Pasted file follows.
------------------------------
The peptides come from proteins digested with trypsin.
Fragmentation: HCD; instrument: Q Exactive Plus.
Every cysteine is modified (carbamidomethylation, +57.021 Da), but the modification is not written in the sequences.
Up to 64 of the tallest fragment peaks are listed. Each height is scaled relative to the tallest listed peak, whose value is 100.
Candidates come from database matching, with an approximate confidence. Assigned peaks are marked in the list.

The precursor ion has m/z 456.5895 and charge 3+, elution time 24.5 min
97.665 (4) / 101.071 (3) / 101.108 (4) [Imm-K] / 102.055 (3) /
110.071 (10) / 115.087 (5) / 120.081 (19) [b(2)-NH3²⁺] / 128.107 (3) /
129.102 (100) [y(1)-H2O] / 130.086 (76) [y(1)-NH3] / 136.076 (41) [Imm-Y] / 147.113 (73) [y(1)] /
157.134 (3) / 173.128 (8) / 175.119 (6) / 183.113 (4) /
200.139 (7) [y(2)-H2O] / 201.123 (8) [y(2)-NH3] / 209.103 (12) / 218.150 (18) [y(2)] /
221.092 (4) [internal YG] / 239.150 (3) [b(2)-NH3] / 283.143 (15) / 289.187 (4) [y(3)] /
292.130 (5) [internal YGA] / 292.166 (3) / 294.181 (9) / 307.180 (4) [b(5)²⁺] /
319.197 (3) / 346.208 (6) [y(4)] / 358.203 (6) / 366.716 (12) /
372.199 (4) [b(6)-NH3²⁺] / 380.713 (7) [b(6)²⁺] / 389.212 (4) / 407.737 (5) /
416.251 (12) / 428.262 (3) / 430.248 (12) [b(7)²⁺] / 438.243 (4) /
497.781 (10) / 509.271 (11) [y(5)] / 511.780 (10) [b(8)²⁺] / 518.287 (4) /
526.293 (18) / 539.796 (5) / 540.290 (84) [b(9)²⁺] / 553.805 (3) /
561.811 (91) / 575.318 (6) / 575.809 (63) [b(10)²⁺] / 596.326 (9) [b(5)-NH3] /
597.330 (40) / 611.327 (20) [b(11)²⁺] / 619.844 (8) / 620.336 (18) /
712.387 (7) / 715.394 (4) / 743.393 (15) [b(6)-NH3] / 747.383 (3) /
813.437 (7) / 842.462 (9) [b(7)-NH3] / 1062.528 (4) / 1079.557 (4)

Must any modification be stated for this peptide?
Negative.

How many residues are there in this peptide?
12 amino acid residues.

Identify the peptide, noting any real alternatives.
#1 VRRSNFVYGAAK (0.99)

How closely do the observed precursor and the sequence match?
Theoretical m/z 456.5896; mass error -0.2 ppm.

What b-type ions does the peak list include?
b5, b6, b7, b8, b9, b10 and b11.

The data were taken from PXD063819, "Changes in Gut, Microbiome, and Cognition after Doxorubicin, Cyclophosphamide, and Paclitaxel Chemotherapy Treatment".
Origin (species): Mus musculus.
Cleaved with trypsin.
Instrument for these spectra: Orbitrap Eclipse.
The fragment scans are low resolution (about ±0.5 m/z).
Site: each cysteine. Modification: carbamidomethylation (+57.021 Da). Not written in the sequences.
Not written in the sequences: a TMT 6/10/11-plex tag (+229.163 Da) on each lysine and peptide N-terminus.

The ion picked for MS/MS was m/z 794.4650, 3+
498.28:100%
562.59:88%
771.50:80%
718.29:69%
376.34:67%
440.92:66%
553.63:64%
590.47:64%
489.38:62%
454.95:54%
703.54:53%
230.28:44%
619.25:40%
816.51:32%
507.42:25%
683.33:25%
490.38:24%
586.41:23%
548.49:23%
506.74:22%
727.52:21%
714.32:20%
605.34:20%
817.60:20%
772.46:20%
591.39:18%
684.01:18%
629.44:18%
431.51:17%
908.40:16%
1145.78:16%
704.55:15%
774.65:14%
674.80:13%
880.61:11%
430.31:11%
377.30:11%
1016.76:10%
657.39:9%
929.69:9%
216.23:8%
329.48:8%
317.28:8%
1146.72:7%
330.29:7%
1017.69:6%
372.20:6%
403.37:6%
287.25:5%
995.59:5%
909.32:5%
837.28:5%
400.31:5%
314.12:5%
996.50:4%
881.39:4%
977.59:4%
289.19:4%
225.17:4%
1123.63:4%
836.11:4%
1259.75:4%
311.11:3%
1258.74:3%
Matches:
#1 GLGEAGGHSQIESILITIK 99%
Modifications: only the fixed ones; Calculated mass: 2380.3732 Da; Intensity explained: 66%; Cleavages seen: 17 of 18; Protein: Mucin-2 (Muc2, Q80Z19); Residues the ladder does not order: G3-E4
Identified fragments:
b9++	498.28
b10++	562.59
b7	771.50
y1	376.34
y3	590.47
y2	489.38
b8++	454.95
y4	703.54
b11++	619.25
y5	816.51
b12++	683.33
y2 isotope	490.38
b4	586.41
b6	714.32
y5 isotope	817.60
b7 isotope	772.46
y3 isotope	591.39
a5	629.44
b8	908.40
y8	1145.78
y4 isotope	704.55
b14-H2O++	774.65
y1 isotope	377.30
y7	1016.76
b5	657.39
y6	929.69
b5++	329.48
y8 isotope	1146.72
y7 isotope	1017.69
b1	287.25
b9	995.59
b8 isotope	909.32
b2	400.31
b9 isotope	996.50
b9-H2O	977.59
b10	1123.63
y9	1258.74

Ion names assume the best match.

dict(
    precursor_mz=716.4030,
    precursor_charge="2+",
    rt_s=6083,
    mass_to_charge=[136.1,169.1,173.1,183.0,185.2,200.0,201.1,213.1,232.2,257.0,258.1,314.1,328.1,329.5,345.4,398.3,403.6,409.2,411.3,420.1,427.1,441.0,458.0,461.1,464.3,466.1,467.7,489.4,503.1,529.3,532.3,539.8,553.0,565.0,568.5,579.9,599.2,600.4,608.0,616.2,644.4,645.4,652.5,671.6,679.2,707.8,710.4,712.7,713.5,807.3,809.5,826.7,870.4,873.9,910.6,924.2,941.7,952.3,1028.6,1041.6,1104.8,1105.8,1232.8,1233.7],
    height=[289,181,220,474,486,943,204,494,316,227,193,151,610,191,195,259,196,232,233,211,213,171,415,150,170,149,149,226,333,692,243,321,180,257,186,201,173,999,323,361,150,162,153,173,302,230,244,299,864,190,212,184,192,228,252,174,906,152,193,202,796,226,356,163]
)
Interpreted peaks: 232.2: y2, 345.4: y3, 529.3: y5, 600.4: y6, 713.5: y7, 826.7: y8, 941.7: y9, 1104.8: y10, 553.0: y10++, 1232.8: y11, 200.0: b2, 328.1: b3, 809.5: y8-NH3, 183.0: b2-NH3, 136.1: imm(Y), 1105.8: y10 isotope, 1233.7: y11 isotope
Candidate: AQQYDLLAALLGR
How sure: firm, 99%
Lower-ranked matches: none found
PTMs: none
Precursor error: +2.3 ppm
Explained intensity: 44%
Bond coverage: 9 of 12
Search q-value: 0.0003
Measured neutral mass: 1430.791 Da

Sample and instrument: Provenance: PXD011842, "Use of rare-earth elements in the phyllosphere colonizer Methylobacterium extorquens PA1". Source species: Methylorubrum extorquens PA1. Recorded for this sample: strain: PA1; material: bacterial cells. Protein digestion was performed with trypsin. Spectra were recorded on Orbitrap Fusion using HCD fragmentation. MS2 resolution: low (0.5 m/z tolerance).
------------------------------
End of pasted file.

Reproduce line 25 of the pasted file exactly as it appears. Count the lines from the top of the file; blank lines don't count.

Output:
How many residues are there in this peptide?